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I'm just about finished setting up the basics of my new ubuntu server - I don't have very much experience with Linux.

I only need to be able to send email from my server - but it seems to be really difficult to set it up.

I tried this answer, but I simply get the same error in my log as I did before I installed postfix...

sh: /usr/sbin/sendmail: not found 

I now have postfix installed, and have added the configuration file in my PHP config directory as that answer suggests - but I still encounter the same issue when sending emails with PHP.

What is the easiest way of setting this up to send emails through PHP with ubuntu server?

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If you installed postfix, you can find the path of sendmail using:

$ sudo dpkg -L postfix | grep sendmail

So, sendmail should be installed as part of postfix package. Maybe, you need to make sure you have installed postfix successfully.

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I use SSMTP - it is a simple package that can stand in place of sendmail for simple situations. It works on several systems, including Linux, FreeBSD and Windows (within Cygwin).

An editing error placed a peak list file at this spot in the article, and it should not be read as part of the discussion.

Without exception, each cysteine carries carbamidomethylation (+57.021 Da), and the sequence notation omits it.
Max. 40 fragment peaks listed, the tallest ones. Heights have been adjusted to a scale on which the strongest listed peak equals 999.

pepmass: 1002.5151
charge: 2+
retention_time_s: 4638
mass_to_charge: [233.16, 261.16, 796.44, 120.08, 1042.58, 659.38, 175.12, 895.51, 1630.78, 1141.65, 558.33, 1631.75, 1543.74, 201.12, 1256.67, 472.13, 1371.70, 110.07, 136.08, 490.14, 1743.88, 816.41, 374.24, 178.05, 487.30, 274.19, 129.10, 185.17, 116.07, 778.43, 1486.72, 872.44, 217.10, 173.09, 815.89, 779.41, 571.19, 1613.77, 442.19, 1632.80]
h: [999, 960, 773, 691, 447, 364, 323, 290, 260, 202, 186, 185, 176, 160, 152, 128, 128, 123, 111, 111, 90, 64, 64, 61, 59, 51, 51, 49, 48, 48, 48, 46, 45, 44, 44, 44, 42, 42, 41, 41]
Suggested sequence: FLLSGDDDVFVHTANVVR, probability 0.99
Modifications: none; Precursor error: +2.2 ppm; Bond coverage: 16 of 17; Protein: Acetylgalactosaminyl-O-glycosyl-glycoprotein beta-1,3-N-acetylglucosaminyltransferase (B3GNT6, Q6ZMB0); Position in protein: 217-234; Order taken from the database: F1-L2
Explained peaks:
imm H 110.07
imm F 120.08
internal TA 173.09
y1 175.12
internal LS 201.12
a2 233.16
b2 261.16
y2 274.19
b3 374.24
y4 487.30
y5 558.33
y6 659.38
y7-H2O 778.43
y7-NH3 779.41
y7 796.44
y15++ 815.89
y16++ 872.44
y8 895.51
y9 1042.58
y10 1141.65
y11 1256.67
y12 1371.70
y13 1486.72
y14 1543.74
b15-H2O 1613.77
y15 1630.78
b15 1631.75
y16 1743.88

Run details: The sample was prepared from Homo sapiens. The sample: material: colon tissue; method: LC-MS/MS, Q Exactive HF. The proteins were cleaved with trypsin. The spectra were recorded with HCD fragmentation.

It is not a mail server (like feature-rich mail server sendmail) and does not receive mail, expand aliases or manage a queue.

One of its primary uses is for forwarding automated email (like system alerts) off your machine and to an external email address.

It's configuration is simple and is easy to use with gmail SMTP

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Perfect! Bravo! You're the man! Thank you for sharing. I am using this in a Ubuntu 12.04.2 LTS and it works like a charm! Thank you very much :D – Geppettvs D'Constanzo Aug 15 '13 at 22:30

I generally install exim4 on my Ubuntu servers. I'm assuming you have a centralized SMTP mail server, and can forward email to that.

Install the basic packages. apt-get install exim4

You'd want to install it with no local mail, and forward mail to your 'smarthost' that can accept mail from servers on that network segment.

In later releases, Ubuntu may not configure it at install time. In that case, you'll need to run the configuration steps with dpkg-reconfigure exim4-config.

To test it, simply run echo "test" | mail -s "test message"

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